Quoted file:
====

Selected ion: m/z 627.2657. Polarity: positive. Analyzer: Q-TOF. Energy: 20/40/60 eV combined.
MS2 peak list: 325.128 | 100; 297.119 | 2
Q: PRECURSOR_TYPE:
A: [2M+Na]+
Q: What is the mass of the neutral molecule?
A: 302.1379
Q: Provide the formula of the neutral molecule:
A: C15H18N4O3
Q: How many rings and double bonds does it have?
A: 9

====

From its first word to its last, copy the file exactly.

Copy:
Selected ion: m/z 627.2657. Polarity: positive. Analyzer: Q-TOF. Energy: 20/40/60 eV combined.
MS2 peak list: 325.128 | 100; 297.119 | 2
Q: PRECURSOR_TYPE:
A: [2M+Na]+
Q: What is the mass of the neutral molecule?
A: 302.1379
Q: Provide the formula of the neutral molecule:
A: C15H18N4O3
Q: How many rings and double bonds does it have?
A: 9